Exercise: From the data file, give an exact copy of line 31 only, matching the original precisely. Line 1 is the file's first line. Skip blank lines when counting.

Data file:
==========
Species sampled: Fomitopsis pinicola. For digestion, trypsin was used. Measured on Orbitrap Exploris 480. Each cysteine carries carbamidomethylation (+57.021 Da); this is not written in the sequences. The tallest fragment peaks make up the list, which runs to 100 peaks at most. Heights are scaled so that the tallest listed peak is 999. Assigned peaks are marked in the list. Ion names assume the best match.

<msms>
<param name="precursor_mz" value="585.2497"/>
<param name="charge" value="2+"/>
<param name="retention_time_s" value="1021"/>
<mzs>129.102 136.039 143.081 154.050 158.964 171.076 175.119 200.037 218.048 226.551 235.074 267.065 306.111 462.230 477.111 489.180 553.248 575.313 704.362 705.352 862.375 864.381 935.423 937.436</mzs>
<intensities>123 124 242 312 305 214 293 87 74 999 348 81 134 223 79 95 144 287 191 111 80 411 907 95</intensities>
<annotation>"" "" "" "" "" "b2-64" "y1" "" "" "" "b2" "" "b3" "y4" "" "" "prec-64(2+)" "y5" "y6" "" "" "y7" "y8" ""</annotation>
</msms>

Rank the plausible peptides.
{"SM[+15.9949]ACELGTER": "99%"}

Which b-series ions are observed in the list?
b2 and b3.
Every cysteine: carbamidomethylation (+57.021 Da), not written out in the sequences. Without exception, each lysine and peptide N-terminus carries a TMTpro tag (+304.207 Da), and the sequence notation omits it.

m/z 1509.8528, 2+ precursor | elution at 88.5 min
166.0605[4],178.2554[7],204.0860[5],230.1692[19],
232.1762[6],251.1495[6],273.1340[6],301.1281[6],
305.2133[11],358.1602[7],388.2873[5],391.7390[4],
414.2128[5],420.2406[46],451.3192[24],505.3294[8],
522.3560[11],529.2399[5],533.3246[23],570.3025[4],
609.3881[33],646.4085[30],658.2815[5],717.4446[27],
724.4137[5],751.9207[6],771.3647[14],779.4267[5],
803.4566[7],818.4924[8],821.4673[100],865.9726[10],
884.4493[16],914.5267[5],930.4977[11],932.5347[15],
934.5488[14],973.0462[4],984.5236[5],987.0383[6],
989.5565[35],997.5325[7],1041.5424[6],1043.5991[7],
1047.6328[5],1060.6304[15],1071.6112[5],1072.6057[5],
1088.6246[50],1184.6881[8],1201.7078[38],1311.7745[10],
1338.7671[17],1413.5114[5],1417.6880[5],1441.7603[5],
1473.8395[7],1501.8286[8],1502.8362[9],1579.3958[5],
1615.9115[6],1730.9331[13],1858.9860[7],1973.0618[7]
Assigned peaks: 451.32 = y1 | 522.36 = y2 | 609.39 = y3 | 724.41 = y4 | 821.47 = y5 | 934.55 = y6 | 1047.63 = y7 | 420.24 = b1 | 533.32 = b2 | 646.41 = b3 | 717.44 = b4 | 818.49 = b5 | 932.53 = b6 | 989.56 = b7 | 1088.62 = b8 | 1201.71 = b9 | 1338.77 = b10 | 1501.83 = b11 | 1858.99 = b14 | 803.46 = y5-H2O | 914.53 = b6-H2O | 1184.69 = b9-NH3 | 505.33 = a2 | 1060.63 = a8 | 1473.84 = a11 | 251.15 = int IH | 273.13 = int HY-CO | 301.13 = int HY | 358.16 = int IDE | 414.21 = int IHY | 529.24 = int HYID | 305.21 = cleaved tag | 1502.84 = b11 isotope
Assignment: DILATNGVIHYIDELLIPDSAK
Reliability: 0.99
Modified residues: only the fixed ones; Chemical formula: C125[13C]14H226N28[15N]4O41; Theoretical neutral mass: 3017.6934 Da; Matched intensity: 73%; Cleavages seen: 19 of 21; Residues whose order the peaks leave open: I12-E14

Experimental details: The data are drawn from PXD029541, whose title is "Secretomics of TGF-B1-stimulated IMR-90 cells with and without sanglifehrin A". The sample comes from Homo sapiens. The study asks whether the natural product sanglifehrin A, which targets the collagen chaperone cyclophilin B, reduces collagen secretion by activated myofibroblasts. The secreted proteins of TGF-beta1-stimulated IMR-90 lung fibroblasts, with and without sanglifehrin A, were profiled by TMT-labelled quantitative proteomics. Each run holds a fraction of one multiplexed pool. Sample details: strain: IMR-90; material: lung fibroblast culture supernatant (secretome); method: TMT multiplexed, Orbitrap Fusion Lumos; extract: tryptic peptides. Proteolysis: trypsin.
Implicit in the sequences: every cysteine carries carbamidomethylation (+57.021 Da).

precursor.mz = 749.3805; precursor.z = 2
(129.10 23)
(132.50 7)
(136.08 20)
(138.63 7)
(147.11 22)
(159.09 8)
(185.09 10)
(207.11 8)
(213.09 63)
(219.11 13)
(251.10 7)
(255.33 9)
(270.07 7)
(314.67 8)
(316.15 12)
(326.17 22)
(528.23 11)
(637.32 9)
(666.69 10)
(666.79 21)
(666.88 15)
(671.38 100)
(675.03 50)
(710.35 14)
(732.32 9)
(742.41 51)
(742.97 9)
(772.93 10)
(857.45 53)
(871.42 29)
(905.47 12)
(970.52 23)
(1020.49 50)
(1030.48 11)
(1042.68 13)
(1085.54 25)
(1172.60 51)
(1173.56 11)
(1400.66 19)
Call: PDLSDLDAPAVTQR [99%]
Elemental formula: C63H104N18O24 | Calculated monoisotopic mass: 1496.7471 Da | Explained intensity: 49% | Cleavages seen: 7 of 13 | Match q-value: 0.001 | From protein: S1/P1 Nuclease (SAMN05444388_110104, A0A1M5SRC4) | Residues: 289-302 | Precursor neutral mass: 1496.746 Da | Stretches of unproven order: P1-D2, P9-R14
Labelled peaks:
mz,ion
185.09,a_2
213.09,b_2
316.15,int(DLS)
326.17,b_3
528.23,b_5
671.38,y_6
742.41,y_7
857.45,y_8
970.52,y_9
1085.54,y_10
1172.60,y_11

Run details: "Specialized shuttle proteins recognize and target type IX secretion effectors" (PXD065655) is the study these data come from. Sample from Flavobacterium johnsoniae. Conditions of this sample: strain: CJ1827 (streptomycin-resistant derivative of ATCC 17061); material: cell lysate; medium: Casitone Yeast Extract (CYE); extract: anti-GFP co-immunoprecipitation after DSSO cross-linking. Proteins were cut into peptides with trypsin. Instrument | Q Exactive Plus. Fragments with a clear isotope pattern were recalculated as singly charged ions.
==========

1615.9115[6],1730.9331[13],1858.9860[7],1973.0618[7]